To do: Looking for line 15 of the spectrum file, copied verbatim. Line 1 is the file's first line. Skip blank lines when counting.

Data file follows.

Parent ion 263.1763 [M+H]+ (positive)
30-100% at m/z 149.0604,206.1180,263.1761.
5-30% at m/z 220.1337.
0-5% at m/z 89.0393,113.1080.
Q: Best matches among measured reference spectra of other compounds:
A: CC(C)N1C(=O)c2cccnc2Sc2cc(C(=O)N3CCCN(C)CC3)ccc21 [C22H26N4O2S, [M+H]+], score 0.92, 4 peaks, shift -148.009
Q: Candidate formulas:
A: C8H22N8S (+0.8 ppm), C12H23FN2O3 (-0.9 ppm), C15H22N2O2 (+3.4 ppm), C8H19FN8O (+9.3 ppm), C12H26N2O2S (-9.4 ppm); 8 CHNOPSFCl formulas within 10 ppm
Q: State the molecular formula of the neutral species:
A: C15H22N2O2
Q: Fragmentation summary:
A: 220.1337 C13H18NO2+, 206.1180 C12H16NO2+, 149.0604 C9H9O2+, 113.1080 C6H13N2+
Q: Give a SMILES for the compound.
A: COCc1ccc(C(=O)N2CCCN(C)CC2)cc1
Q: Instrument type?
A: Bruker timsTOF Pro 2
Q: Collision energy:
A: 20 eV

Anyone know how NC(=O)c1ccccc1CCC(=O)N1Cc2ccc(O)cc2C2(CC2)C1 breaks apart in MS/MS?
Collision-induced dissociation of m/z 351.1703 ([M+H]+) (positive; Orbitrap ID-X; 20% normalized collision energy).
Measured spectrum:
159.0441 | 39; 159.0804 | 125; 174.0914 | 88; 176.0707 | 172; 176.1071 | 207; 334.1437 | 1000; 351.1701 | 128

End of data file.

Q: Instrument type?